Ok. ok. So we’ve all heard the stories (or perhaps been part of the story ourselves) where the birthing mother is told to hold her breath and push, push, PUSH in cheer-squad style. This scene is regularly depicted in movies/sitcoms, media, even comedies. The expectation that a woman is purple in the face, eyes bulging, screaming and exhausted has become so ingrained in our perception of labour and birth that anyone who dares to disagree with it is considered either to be a freak of nature, or a lier.
Coached or valsalva pushing for a normal, unmedicated birth is not only unnatural – it is down right detrimental to both mother and baby!
In the Relax n’ Birth, mother-directed breathing/bearing down is taught as being the most effective, safe and satisfying method of ‘pushing’. And if the mother feels the urge to bear down and push – then she does this – instinctively.
When a mother can feel the sensations of birthing (ie. during an unmedicated birth or if an epidural has been used, but has worn off to the point where the mother can ‘feel’ the urge to bear down) – it makes sense that her body is going to naturally expel the baby more effectively when not subjected to coached directions.
Giving birth feels a lot like doing a BIG POO. When emptying our bowels, the natural expulsive reflex requires privacy, relaxation and trusting our natural instinct in order to work effectively. Similarly – the natural expulsive reflex during birth also requires privacy, relaxation and a trust in our natural instinct. Having a bunch of people calling out to you to “Hold your breath and now PUSH” would have to be as ‘un-instinctive’ as it comes!
Let’s now look at what the research says about the effects of valsalva (purple) pushing on both the birthing mother and baby.
Yildirim & Beji conducted a randomised study on the ‘Effects of pushing techniques in birth on mother and foetus’. You can CLICK HERE to read an abstract of the article.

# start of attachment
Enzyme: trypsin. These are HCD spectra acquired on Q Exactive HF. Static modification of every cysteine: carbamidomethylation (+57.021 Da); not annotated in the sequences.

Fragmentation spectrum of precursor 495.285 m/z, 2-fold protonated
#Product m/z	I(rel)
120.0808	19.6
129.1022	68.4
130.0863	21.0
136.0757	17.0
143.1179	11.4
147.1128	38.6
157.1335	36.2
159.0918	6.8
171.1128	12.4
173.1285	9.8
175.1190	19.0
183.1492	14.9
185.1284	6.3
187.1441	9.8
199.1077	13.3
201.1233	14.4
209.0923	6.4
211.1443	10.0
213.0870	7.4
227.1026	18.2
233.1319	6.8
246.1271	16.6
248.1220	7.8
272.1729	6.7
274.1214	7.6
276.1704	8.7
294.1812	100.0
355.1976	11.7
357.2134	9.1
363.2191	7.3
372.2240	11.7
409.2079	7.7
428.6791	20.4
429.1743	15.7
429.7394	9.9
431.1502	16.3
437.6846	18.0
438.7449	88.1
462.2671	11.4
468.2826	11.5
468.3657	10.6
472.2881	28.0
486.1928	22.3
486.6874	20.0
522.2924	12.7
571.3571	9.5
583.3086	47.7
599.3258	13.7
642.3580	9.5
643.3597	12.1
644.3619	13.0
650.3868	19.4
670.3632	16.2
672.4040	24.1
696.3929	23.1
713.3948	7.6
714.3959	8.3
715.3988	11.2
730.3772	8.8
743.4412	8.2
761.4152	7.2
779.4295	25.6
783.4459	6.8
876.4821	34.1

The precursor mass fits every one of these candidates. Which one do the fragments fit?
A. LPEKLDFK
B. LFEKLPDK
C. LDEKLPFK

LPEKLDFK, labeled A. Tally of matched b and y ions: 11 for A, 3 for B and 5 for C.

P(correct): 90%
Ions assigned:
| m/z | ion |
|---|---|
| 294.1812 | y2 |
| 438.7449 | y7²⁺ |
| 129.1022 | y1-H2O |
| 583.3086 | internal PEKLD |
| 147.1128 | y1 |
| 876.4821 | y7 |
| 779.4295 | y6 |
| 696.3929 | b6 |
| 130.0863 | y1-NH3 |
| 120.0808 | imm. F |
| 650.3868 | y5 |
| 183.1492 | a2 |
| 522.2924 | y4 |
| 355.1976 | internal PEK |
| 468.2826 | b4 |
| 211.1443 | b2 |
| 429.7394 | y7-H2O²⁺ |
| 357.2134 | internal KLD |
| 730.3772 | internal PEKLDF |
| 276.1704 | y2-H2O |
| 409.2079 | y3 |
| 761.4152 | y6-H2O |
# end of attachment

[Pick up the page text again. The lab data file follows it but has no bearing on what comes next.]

In a nutshell the study concluded:
“The second stage of labor and duration of the expulsion phase were significantly longer with Valsalva-type pushing. Differences in the incidence of episiotomy, perineal tears, or postpartum hemorrhage were not significant between the groups. The baby fared better with spontaneous pushing, with higher 1- and 5-minute Apgar scores, and higher umbilical cord pH and Po(2) levels. After the birth, women expressed greater satisfaction with spontaneous pushing.”
And that is only ONE study… google valsalva/purple pushing and you will find more studies backing up the fact that mothers and babies fare better with spontaneous, mother-directed bearing down – rather than valsalva/purple pushing.
And THAT is why hypnobirthing mothers go in to their birth informed, clear about their preferences and well prepared. 😉 THAT is why we trust our natural instincts to birth and practice mother directed breathing/bearing down.
It is absolutely to our advantage to be very clear about our reasons for using our breathing/bearing down technique BEFORE we go into labour. We need to make our birth preferences very clear to our caregivers ahead of time so that we are not subjected to forced pushing prompts during labour.
Also, be very clear yourself on your own reasons for practicing mother-directed bearing down during your birth, ensure that your partner is clear about your preferences and make it very well known to your caregivers before the birth/during labour.
Many caregivers (especially midwives and supportive doctors/obstetricians) will support your preferences to mother-directed bearing down. But just communicate your preferences early to ensure that everyone is on the same page.
Go into your birth prepared, with knowledge, tools and good support.
And if you truly want to give yourself the advantage in preparing for a calm and positive birth then go ahead and book yourself with Darryl from Relax n’ Birth.
Darryl McCullagh Dip Hyp / Cert HypB